How to choose the right images for your blog posts
There are four main considerations you should worry about when choosing images …
About sizes of images and file formats to buy
Blog images don’t need very high resolutions, as you would need in images for a printed brochure. Most stock photo sites would allow you to choose from Small, Medium, Large or Extra Large image sizes, which progress to larger width and height dimensions, as well as higher resolutions, as you go up the ladder. I get by with the smallest size I can get (usually 848px x 565px dimensions at 72dpi resolution). That is more than adequate for web use.
Ultimately, I even downsize the small images to an even smaller size of just 450px x 300px. I find I am able to size these up or down a bit without any loss of quality for my blog posts, social media posts, etc. I pay less than a dollar per image, since I write a lot of blog posts, and use a lot of images.
Most stock photos are available in the .jpg format, which is what you should get. If you have a good photo-editing tool, you can alter change the formats to .gif or .png (should you need).
The subjects of the images to buy
One very important point about blog post images, that most people tend to miss out on, is how to pick the “ideal picture” for the topic of your blog post. For instance, let’s say the title of your blog post is “6 ways to write to correct headline for your article”. The title of your blog post sounds like it’s giving “positive” solutions to a problem. So then, should the image highlight the problem (i.e. show someone grappling with the problem of writing a good headline)? Or should the image also be positive (i.e. someone happily and easily writing headlines)? There are no right or wrong answers, so you’d have to go with your intuition.
Sometimes, it helps make a forceful point if both headline and image show the negative, so that people are spurred to take action. Sometimes it helps to have both positive headlines and positive images to show people the rewards of taking action. Sometimes it also helps to contrast the headlines and images – for example, show a negative image of someone suffering with a problem, but have a title that says “It can be gone in minutes with a bunch of our easy solutions”.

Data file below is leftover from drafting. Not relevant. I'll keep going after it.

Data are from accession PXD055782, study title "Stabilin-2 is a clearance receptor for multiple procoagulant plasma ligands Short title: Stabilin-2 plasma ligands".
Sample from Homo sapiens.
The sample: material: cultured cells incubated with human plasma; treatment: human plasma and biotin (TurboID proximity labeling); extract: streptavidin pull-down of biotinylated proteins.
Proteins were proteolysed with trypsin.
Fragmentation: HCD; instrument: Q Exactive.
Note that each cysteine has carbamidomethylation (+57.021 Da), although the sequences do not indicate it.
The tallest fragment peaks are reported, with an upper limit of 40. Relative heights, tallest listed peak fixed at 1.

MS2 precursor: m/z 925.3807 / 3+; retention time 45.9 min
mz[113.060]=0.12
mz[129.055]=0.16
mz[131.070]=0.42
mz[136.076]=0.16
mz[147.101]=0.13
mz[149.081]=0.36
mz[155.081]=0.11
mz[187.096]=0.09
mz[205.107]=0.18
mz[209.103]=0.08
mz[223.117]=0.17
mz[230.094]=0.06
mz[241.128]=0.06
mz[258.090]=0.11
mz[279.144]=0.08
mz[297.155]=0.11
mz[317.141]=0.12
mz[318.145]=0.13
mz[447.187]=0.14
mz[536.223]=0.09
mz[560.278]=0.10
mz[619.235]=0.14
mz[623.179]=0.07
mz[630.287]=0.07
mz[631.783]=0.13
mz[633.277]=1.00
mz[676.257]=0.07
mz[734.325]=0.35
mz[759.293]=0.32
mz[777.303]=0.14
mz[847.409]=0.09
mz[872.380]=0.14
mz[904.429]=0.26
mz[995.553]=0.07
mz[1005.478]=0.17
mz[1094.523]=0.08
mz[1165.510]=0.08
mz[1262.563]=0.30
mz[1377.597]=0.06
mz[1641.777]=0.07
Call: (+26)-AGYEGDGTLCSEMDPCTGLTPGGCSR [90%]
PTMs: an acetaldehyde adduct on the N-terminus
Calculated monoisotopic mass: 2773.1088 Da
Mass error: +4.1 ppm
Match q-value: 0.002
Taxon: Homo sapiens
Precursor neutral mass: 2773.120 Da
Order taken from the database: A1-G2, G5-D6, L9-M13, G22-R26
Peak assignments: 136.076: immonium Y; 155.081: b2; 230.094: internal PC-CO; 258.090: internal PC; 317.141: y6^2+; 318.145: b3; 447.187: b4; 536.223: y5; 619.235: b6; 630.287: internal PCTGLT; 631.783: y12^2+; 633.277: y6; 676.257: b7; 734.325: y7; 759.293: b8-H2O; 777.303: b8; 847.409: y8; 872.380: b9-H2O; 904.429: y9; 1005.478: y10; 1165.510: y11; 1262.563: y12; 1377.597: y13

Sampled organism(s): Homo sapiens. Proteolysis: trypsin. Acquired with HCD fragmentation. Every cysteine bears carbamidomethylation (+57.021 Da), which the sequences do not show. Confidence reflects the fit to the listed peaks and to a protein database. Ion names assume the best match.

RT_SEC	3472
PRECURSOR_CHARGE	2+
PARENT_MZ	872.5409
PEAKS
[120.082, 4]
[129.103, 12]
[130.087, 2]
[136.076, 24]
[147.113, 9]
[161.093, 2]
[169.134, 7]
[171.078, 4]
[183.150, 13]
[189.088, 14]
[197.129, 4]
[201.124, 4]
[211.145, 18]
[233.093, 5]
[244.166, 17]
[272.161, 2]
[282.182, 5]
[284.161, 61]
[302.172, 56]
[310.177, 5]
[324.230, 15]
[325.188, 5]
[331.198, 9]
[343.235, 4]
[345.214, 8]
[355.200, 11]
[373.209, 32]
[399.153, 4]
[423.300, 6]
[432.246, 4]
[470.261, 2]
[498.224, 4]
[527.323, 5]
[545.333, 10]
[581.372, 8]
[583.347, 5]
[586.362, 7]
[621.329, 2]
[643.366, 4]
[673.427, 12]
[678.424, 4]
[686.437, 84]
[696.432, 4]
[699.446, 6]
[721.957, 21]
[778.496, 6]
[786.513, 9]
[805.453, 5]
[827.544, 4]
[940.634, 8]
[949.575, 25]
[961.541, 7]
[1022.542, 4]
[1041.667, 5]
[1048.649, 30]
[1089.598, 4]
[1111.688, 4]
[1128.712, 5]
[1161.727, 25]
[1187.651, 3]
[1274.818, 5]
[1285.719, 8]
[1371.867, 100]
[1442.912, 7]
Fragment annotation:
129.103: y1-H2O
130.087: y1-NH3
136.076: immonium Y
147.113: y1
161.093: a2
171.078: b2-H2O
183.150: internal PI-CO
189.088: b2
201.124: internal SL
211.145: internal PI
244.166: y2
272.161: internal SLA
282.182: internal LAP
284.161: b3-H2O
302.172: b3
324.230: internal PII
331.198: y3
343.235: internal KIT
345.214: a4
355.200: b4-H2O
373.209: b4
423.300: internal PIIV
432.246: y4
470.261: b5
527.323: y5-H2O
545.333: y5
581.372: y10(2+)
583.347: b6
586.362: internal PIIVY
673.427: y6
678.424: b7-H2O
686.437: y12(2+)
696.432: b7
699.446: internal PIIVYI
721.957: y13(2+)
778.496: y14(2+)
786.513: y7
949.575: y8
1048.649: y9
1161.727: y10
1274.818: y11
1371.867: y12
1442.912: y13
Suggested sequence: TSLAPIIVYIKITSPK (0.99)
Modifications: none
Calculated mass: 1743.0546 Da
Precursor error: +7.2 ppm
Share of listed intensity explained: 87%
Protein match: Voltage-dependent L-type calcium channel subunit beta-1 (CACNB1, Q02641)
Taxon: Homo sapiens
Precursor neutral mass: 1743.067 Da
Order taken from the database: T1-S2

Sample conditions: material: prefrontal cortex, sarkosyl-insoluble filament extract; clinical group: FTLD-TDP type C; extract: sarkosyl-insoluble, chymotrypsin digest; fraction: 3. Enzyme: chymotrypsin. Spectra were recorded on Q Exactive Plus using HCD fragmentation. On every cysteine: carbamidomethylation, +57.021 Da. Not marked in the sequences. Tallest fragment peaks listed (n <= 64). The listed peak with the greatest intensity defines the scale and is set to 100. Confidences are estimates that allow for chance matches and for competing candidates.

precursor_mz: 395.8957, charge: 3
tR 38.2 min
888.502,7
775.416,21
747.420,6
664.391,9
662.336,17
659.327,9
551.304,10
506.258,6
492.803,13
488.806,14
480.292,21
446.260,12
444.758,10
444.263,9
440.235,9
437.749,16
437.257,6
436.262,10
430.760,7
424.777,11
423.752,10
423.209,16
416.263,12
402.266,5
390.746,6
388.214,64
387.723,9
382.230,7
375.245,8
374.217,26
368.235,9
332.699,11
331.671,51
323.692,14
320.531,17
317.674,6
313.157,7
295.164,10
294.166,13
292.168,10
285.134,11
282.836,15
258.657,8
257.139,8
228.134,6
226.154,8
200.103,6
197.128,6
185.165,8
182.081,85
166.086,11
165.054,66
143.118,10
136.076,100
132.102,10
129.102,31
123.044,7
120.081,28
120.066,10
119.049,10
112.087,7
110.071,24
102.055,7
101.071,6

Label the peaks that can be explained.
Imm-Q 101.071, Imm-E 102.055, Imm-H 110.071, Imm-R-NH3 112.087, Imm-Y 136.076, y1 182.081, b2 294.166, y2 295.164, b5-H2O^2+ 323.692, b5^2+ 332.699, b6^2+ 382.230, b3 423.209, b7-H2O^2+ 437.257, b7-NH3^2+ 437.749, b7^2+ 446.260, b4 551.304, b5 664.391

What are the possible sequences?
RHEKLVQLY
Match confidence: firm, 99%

What to avoid and what to get more of
Experts in visual user experience suggest that images that are like “A for Apple” are a bad idea. For example, if your headline is about “Email Marketing”, it’s a bad idea to have a picture of a piece of wood etched with the words “email marketing”. This is too pat and repetitive of the headline of the blog post. Plus, the visual does nothing to stir emotions – which is what visuals are for. The main job of an image in a blog post is to stir emotions in people, so that people are ready to read the text that offers a more complete emotional experience – a closure of a problem, an idea to create something new, an inspiration for a better way to achieve, a sought-after answer to a long-standing issue.
There are also some other thumb rules for picking good images – it’s good to know these, but you don’t have to religiously follow these guidelines. In general, people love to see nature (scenery, pets, etc.), or they like to see other people. Especially for blog topics, somehow, people respond to the emotions they see in other people. So although many uppity bloggers decry shots of people as: “Oh, those awful cheesy stock pics of people”, you have to be careful how people look in the shots before you chuck them all out.
For instance, see the two pictures below: one looks like a studied, artificial-looking picture (on the left), where the model is smiling into the camera with her head obviously a bit at an uneasy angle, as if she were forced to cock her head at that angle to look like she’s on the phone. Whereas, the same model on the phone in the picture on the right, looks natural, easy, unstudied and more authentic – because she looks as if she’s on the line with someone and is reacting to what they are saying.
The picture looks more candid, and the emotion more genuine. It’s a very subtle difference, but it all boils down to three words – “genuine, un-selfconscious emotion”. If an image shows an genuine emotion, where the person in the picture seems un-selfconscious of the camera, it’s the one to pick. If you can get shots of people with real emotions coming through, it’s OK to go with those. People raise emotions in us any day, better than abstract images can.
Branding your images to create your own style
Some blogs like to use images as is; some others like to brand their images with their own visual style; and yet some others like to source images, and then work on them a lot to create visual effects that are unique to their blogs. It doesn’t matter what you do, but it enhances your branding a great deal, if there is a clear pattern in the styles of all the images you choose, across all your blog posts.